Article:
MPF good step ahead for people of the SAR

PUBLISHED : Monday, 10 November, 1997, 12:00am
UPDATED : Monday, 10 November, 1997, 12:00am

Following 30 years of debate on how to combat the growing problem of providing financial security for the ageing population, the Hong Kong Government has forged ahead with developing the Mandatory Provident Fund (MPF) scheme.


With only 29 per cent of Hong Kong's three million employees covered by retirement plans, Fidelity Investments, one of the largest pension providers in the world, expects to face a highly competitive market divided between a number of major players.


'We think the MPF legislation is an extremely good step forward for Hong Kong and its people.


'The companies who get in to it [the MPF market] will be looking at it as a long-term business. It will take people a long time before they break even,' Brett Goodin, Fidelity's managing director (Asia-Pacific and Australasia), said.


'The market will narrow because of the size of the customer base and the bells and whistles the Provisional Legislative Council is looking at having with this product.


'It is not going to be a standard member-choice product; it is going to be relatively sophisticated.' Fidelity, which provides a 'cradle-to-grave-service' with a portfolio of 50 mutual funds to choose from - ranging from the most high- risk high-growth equity funds to the most conservative triple A-rated money funds - is confident it will meet most customer investment needs.


The challenge for the fund management company, as seen by Mr Goodin, is getting the right funds to the right customers at the right price.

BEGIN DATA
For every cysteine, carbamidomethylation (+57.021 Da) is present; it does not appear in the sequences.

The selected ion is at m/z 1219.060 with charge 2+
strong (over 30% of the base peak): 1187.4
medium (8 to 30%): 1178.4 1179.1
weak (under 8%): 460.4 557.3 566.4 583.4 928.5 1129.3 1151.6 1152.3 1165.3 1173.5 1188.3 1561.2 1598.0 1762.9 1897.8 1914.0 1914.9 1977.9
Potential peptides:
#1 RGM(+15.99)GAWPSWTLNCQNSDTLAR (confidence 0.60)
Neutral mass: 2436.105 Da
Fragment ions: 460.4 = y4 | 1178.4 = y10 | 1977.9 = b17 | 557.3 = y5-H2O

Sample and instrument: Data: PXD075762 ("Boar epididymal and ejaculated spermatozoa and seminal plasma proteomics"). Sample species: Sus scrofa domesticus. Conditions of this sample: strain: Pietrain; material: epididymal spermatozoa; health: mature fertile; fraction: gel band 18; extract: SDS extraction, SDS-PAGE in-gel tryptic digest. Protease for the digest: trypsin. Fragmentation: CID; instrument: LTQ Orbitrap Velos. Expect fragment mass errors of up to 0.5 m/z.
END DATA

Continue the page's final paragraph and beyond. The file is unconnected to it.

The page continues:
'One of the things which would allow the market to open up would be if the investment guidelines for the funds were less restricted.


'At this stage, the industry pretty much expects, from the noises which have been made by the MPF officials, that we are all going to have to create brand new funds which will have very specific investment guidelines,' he said.


'This means we can't use any existing products, which means we can't pass on economies of scale to the pensioners and it is going to be an expensive business for us to run and also for the investors to pay for.' Mr Goodin hopes the Government's final decision will make things easier for providers of the funds and promote growth in the market.


'I think MPF is a terrific policy. What the MPF authorities and the Provisional Legislative Council have done is visionary work,' he said.


'They are really thinking ahead, 30 to 40 years ahead.


'I think it would be easier for people to provide better and lower cost services if they [the Government] were more flexible on the investment restrictions.


'The real trick is to bring in the relatively small companies, for example, those with less than 20 employees.


'Getting everybody involved will be a major challenge for the authorities.


'I think that, in itself, argues in favour of trying to make low-cost products.'